Executive Summary Samsung Electronics was established in 1969 and successfully developed its own products internally in 1980s. The company grew very fast and even continued to lead the market with an 8% growth in gross sales during Asian crisis in 1997. Now it is transforming to a global digital company with many products occupying substantial market shares in the world.
Samsung Electronics attributed its success to four main factors; (1) Highly creative employees can develop new technologies; (2) cooperation among business partners throughout the supply chain; (3) its ability to penetrate new markers; (4) high speed of innovation and product development. The company spent high budget on R&D, product design and marketing and successfully differentiated its products from the competitors and positioned the products as “high quality” and “high-tech”. Samsung Electronics faced a challenge of differentiating its product from the competitors.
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The company needed to defend the market share and profitability due to the fierce competition with many global competitors. Some competitors offering the products at low cost base also posed question on Samsung’s R strategies. Many competitors outsourcing R and product design works to lower the costs. The new trend also let Samsung Electronics to rethink R and product design outsourcing strategies. Samsung Electronics can explore new market given the past successful experience to enter the market like India.
The existing R, product design and marketing strategies successfully differentiated the products from the competitors and should not be changed. Low price strategy is also not a viable option for Samsung Electronics. Background Samsung Electronics Company was established in 1969 in Korea and improved its capabilities via joint-venture with many foreign technology suppliers in 1970s. In 1980s, Samsung Electronics established Korean based R centers to develop products internally and to reduce the reliance on foreign uppliers. From 1990 onwards, the imported electronics good in Korea increased from 5% in 1990 to 15% in 1991 and the competition of Korean electronics good companies with the global competitors was very fierce. Samsung Electronics unveiled its “New Management” in 1993 to transform the management and emphasized decentralization, innovativeness, globalization, and out-looking management. During Asian financial crisis in 1997, Samsung Electronics still continued to lead the market with an 8% growth rate in gross sales.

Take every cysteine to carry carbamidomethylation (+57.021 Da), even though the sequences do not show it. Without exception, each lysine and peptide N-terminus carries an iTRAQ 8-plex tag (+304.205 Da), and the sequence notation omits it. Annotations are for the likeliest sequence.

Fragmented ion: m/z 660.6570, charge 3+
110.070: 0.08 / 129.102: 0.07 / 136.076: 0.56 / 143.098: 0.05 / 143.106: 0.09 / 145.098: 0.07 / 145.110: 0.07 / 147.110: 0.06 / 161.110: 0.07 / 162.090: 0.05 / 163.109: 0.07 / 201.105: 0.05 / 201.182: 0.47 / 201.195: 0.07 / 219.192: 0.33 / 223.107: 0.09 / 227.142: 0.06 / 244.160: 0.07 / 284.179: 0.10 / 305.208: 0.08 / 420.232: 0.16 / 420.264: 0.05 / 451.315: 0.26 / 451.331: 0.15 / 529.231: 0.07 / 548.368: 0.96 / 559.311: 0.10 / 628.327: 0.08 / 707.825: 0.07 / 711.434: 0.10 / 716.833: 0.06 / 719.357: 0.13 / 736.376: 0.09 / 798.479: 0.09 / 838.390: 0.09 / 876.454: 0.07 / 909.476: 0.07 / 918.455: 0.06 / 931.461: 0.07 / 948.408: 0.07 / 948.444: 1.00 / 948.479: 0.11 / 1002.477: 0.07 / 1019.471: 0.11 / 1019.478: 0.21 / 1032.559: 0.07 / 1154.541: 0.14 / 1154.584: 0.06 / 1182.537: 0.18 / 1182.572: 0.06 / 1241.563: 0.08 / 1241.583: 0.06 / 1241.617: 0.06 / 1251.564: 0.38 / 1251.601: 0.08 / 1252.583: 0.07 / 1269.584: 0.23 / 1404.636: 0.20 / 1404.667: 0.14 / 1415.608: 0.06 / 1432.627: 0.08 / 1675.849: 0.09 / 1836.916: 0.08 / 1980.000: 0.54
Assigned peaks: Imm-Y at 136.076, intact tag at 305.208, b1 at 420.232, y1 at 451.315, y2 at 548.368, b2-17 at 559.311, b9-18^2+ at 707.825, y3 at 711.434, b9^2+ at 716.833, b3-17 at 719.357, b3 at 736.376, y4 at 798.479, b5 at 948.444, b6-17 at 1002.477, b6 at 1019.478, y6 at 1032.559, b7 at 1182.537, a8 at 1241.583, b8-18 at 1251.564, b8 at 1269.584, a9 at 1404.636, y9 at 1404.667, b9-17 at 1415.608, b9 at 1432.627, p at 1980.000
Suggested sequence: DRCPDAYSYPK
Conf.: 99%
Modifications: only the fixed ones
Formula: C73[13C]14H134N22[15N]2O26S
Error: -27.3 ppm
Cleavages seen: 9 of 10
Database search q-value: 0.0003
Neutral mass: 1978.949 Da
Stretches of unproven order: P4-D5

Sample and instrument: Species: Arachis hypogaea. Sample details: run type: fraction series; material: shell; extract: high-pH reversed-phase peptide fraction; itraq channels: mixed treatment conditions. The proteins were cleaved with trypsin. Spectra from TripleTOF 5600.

In 2000, the company had a new mission to transform the company to a digital company of leading the digital convergence. The company in 2007 held the largest market share for LCD and TV. Successful Business Strategy Samsung Electronics attributed its success to four main factors; (1) Highly creative employees can develop new technologies; (2) cooperation among business partners throughout the supply chain; (3) its ability to penetrate new markers; (4) high speed of innovation and product development. Samsung Electronics also spent huge R budget, say 6. 35% of net sales in 2007, higher than 3. % and 4. 1% of net sales for Apple Computer Inc. and LG Electronics respectively. Moreover, the company not only had 6 R centres in South Korea but also operated 16 R centres in 8 countries. The company gathers the worldwide expertise and understand the market demand of different countries. Samsung Electronics had worldwide design centres to understand lifestyles, trends, cultures of different countries and allowed the local design centre to accommodate specific market needs and cultural context in the product design. In 1990s, the United States realized products from Korea as cheap commodity.